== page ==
Private support for the public good
Private support has always been critical to the mission of the nation’s first public university, as this past University Day reminded me.
Our keynote speaker was Jamie Bartram, director of the Water Institute at UNC in the Gillings School of Global Public Health. The institute aims to “bring together individuals and institutions from diverse disciplines and sectors and empower them to work together to solve the most critical global issues in water and health.”
Jamie is ideal for the task. He is one of the world’s most renowned water experts, with more than 20 years of experience in international policy, research and advisory work in public health and disease prevention. His career before coming to Carolina in 2009 included more than 10 years at the World Health Organization (WHO) in Geneva, where he coordinated the Water, Sanitation and Health Unit that received international recognition for its leadership. Jamie led reform of the WHO’s international monitoring and standard-setting practices and was the first chair of UN-Water, ensuring coordination and coherent action across the UN system. He was instrumental in developing influential communities of practice that galvanized world expertise around water issues. His work earned the International Water Association Grand Award in 2004.
At Carolina, Jamie has been the driving force behind what has become America’s leading conference on water and health, drawing more than 500 people from around the world each year. Also under his leadership, UNC became one of the founding members of the U.S. Water Partnership, launched by U.S. Secretary of State Hillary Clinton on World Water Day in 2012. The partnership aims to build the capacity of nations and organizations to solve the world’s biggest water challenges.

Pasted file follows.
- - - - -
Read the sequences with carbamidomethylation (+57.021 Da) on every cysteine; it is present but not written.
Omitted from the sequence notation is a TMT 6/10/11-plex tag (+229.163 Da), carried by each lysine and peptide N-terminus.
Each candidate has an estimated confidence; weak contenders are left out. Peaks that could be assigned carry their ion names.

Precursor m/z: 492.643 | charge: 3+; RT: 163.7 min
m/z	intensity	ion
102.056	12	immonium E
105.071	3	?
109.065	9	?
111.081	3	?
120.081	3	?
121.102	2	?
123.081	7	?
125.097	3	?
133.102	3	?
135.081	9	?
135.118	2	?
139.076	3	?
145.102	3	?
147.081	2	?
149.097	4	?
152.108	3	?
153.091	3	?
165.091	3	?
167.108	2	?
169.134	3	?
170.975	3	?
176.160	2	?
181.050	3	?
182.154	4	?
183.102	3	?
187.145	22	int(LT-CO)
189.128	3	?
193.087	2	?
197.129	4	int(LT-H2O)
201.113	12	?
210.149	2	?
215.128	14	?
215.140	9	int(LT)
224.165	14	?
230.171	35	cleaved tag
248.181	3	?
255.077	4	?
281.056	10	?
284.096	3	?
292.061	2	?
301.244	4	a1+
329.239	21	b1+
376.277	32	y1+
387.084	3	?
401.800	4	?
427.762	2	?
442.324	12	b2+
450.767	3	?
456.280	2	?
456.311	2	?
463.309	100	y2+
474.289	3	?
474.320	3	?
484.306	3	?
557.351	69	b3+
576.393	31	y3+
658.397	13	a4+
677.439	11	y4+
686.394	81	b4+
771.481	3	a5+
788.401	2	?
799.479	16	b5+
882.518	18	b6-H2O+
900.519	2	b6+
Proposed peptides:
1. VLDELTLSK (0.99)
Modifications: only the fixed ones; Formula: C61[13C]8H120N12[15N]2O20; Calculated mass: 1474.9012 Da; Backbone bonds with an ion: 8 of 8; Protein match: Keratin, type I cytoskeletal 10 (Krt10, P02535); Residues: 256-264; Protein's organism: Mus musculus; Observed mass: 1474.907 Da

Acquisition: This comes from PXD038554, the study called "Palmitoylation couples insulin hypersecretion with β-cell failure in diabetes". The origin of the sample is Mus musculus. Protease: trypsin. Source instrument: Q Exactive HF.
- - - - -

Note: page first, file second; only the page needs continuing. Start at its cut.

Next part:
And so it’s no surprise that Jamie’s presence at Carolina is a perfect fit for our two-year, campus-wide academic theme, “Water In Our World.” We’re mobilizing the depth and diversity of our faculty knowledge to examine issues such as how to make safe water available to people everywhere, because that access is critical to health, the economy and social development.
The Water Institute and Jamie are integral to this effort. And both have benefitted greatly from private support.
And so it’s no surprise that Jamie’s presence at Carolina is a perfect fit for our two-year, campus-wide academic theme, “Water In Our World.”
In large part, the institute owes its existence to strategic investments made possible by a $50 million commitment from Dennis and Joan Gillings in 2007. More recently, the Conrad N. Hilton Foundation awarded the institute a $1.5 million grant that will enable the institute to work with the foundation and its grantees to improve their strategies to make clean water accessible to those most in need around the world.
Jamie holds the Don and Jennifer Holzworth Distinguished Professorship of Environmental Sciences and Engineering at the Gillings School of Global Public Health. The professorship, created by a $666,000 gift from the Holzworths, provides him with salary, travel, student assistance and other scholarly support.
In his University Day address, Jamie noted that while he was still at the WHO, he heard about Carolina’s reputation for being a place where people come together to tackle big challenges: “Today I would like to make the case that the importance of water combined with this defining characteristic of our University community offers an exceptional opportunity for world-leading and world-changing academic endeavor,” he said.
No doubt private support will continue to be at the forefront of that vision.
Hark the Sound.